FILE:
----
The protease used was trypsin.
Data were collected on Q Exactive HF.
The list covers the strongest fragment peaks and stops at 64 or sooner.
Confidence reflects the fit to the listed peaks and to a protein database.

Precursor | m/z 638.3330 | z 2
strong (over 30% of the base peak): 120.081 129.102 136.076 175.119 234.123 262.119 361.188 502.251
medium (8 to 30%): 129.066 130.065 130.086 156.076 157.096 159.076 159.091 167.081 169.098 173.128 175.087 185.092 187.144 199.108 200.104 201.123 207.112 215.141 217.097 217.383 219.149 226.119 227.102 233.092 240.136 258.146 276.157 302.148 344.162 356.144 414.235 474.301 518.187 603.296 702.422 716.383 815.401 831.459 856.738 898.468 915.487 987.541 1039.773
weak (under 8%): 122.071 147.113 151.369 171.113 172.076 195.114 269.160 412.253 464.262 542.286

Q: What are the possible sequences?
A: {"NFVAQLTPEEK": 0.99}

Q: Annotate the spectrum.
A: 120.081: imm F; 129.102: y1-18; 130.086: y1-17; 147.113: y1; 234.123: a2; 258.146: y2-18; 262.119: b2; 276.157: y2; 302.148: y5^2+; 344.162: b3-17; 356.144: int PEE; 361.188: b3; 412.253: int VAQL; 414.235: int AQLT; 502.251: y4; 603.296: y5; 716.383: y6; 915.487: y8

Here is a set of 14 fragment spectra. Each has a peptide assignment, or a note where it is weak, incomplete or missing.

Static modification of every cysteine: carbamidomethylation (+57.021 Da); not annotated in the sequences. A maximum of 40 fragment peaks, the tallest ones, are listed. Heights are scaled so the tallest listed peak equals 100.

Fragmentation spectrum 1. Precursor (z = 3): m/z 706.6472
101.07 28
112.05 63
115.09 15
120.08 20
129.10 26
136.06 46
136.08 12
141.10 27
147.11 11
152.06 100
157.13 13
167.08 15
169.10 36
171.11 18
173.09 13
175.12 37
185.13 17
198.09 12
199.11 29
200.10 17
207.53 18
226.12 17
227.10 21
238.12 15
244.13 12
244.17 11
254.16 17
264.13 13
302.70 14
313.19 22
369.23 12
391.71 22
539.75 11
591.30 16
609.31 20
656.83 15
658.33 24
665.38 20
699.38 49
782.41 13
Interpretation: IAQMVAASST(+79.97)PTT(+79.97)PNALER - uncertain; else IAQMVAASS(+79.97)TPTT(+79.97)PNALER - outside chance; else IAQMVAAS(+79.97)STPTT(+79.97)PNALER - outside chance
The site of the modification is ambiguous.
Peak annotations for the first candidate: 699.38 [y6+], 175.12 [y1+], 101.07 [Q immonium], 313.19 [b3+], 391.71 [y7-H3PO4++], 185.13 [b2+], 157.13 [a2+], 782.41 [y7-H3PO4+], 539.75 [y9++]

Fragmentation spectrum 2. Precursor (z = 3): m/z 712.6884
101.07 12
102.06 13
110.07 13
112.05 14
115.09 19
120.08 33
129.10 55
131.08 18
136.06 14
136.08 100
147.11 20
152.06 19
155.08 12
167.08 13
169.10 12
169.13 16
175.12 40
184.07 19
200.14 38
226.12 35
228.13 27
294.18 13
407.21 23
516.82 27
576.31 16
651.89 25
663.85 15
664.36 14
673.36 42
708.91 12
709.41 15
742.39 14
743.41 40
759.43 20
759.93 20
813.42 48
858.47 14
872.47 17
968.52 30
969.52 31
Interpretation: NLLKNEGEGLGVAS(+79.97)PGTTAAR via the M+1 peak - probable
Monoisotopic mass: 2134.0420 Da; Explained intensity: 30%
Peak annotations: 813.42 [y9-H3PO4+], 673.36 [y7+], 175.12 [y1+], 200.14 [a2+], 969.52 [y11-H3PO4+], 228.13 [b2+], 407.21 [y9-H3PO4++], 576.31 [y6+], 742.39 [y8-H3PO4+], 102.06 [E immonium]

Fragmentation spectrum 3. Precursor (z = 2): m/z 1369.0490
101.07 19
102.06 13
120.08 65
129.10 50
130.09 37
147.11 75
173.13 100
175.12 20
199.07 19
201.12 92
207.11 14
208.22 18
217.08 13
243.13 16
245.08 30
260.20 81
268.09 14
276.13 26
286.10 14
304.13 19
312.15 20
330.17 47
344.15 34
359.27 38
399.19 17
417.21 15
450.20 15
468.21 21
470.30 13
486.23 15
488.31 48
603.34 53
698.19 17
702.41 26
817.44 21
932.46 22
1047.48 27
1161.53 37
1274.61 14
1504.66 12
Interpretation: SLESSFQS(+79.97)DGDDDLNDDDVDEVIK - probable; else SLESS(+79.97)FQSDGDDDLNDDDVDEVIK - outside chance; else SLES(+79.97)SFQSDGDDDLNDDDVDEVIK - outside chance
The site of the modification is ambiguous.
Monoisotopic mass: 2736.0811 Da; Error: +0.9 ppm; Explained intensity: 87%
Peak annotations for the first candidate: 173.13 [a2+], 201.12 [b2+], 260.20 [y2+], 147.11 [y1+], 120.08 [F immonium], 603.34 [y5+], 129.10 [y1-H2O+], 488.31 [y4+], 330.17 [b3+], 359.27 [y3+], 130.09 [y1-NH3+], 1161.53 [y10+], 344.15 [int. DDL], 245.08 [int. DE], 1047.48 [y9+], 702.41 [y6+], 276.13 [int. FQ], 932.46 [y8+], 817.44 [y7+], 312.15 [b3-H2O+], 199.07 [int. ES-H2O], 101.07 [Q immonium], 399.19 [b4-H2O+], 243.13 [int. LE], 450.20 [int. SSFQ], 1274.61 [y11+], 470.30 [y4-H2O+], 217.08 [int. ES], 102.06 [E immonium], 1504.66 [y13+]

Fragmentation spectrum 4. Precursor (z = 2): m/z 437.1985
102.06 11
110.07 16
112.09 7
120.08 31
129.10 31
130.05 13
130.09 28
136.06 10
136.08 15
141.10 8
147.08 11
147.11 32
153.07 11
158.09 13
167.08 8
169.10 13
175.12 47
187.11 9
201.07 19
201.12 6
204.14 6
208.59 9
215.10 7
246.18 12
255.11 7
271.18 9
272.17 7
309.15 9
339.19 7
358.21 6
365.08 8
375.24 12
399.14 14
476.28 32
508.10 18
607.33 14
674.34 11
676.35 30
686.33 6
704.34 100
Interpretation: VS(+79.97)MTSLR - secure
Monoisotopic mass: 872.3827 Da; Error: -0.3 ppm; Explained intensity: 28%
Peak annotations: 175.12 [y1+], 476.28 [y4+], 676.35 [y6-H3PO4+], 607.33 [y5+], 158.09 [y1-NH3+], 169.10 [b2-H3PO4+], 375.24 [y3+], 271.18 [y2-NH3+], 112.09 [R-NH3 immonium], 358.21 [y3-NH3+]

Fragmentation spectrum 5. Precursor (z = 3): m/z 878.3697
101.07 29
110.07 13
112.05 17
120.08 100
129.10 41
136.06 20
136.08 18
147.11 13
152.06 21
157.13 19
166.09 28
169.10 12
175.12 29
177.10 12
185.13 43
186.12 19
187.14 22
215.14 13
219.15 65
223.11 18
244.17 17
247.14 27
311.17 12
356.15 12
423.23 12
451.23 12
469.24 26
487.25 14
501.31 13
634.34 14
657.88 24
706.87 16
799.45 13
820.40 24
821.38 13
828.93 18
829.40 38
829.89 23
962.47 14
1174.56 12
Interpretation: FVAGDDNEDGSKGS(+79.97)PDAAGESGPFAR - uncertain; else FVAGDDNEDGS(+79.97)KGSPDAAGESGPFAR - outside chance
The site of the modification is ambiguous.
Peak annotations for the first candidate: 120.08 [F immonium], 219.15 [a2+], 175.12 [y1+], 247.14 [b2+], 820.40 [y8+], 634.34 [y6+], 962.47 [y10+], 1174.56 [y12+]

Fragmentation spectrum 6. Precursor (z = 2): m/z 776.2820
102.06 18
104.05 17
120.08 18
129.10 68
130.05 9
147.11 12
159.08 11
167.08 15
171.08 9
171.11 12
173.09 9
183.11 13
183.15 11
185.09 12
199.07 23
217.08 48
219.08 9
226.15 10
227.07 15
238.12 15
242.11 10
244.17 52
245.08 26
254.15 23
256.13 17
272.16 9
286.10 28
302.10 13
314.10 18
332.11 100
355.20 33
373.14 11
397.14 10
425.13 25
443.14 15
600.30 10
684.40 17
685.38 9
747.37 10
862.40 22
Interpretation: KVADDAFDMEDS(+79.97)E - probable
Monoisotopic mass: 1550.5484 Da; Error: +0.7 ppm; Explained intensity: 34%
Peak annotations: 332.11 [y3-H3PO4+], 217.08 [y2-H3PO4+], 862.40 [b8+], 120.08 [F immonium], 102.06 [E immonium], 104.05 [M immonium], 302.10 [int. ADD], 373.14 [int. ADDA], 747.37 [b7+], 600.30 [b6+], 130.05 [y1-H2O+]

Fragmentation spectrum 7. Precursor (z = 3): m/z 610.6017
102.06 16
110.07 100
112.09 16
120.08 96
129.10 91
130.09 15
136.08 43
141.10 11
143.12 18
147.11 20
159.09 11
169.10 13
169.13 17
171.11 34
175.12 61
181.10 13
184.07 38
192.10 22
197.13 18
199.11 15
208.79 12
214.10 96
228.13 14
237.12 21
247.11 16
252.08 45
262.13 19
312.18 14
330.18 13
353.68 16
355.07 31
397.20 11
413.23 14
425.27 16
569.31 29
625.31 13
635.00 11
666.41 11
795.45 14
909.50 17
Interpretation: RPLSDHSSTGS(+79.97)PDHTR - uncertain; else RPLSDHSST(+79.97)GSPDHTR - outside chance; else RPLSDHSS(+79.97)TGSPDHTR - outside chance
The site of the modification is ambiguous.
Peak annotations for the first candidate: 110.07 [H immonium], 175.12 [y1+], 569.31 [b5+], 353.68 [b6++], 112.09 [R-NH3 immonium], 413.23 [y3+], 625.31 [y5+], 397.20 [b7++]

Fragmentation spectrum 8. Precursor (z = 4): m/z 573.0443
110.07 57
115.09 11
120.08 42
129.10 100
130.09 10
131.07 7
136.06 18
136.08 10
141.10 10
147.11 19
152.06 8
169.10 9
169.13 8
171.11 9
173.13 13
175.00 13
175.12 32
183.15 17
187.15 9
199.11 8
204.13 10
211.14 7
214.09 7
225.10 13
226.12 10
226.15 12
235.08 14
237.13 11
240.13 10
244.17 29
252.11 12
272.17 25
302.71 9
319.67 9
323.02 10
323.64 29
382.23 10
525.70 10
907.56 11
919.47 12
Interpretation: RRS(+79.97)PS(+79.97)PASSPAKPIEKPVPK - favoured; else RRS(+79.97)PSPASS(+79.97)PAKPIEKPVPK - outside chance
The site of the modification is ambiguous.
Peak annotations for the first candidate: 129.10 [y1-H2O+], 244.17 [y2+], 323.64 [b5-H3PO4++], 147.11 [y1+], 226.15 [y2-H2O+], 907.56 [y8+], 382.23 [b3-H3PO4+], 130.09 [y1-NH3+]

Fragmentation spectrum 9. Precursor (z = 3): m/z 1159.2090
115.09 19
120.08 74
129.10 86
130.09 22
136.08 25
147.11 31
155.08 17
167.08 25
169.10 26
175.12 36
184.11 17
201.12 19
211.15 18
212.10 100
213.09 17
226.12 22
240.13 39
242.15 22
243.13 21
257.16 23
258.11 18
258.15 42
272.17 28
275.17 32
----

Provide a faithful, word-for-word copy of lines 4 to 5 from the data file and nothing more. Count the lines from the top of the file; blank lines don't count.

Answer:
Confidence reflects the fit to the listed peaks and to a protein database.

Precursor | m/z 638.3330 | z 2